Within the Crown of the Continent, lake trout (Salvelinus namaycush) are a native species to Waterton and St. Mary lakes. After being introduced to the Flathead Lake in 1905, lake trout eventually migrated upstream and so far have colonized nine of the fifteen lakes that contain native bull trout on the west side of Glacier National Park.
Lake trout inhabit very deep, cold lakes and spawn in the fall on rocky substrates found in shallow water. Young lake trout feed on plankton and aquatic invertebrates. As they grow larger, they switch to a fish diet. In lakes that lake trout have colonized, native fish, such as the threatened bull trout, are slowly being replaced as the dominant aquatic predator. Once lake trout inhabit a lake, bull trout populations generally cannot be sustained.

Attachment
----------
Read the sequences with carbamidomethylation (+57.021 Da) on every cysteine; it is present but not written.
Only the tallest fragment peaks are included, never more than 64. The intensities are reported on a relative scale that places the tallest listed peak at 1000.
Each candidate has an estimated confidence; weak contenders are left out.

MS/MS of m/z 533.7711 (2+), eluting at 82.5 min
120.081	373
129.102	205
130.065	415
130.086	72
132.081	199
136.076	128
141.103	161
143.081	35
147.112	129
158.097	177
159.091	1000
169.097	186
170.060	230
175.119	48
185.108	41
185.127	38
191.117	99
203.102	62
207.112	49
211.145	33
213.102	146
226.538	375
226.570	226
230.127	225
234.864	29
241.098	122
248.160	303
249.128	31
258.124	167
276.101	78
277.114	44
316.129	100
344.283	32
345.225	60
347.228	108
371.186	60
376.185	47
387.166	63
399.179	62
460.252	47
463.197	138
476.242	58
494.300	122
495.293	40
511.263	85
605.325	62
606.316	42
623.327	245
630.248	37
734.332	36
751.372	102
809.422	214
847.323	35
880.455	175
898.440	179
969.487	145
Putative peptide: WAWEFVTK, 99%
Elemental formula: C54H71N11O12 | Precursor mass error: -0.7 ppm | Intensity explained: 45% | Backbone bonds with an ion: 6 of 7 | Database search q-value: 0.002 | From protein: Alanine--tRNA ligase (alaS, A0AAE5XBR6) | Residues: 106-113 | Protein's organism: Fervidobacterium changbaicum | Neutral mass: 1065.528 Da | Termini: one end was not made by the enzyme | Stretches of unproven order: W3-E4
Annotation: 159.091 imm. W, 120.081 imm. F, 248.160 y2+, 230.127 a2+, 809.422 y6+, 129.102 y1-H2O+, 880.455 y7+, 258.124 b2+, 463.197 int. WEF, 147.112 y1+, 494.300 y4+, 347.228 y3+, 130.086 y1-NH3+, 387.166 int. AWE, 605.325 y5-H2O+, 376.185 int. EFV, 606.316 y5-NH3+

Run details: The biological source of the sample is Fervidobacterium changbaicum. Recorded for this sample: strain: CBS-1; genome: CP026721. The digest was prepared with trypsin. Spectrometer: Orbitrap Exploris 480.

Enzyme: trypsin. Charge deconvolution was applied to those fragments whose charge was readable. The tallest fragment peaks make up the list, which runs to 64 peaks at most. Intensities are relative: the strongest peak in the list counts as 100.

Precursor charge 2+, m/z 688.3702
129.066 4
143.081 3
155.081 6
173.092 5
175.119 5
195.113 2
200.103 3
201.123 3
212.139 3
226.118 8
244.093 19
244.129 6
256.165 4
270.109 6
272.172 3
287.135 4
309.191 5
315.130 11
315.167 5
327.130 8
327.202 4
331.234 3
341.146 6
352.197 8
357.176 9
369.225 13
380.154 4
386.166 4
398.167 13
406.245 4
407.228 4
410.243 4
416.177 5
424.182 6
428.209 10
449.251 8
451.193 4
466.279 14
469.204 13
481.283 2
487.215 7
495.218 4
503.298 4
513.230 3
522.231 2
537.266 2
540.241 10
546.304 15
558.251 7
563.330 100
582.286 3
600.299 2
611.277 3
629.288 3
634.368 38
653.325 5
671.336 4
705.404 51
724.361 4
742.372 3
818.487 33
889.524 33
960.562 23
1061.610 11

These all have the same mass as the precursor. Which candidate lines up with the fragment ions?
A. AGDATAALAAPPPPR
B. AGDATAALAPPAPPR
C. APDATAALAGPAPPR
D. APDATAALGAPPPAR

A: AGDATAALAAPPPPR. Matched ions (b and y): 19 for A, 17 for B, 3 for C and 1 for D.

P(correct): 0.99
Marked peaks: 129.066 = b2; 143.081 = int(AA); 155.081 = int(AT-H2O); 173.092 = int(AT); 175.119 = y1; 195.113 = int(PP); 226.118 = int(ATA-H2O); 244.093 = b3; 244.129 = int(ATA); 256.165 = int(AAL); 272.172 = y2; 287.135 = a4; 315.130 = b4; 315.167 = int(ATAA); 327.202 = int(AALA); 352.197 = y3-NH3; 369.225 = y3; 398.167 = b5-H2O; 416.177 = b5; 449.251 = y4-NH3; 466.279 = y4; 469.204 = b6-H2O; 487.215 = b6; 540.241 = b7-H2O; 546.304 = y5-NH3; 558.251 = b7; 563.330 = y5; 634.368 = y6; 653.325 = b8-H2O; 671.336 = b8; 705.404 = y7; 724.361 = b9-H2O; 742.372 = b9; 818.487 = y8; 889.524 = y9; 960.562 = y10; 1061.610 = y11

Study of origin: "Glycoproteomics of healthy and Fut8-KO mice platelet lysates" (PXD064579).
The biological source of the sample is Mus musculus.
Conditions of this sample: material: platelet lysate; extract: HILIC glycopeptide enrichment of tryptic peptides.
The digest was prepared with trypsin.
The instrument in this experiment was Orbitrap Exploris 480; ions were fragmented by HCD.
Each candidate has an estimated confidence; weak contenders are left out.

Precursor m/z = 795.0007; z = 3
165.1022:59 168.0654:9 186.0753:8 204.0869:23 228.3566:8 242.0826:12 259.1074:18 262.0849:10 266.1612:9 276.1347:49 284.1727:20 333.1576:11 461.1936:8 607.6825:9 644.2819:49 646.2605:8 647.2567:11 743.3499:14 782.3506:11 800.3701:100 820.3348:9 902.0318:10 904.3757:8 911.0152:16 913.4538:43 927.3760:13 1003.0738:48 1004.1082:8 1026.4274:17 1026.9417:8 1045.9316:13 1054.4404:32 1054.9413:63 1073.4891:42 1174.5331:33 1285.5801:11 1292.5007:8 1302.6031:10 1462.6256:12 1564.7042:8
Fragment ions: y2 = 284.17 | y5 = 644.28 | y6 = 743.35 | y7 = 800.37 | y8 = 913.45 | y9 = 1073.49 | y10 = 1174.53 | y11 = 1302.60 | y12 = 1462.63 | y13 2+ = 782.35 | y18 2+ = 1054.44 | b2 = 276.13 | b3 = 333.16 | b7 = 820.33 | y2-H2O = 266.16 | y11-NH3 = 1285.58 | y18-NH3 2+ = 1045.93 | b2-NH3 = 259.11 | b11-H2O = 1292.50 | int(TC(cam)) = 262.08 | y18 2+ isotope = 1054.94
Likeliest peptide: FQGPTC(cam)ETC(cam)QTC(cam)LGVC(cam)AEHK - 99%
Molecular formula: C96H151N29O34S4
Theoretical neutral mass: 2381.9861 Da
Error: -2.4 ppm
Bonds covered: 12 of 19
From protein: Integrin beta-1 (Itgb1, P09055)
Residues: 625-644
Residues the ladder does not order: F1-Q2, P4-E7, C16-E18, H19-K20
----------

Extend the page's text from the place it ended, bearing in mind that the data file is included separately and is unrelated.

Lake trout were discovered for the first time in Glacier’s Quartz Lake in 2005. Efforts are ongoing to evaluate the long term feasibility of removing lake trout from Quartz Lake, and potentially Logging Lake, to protect the park’s native fisheries.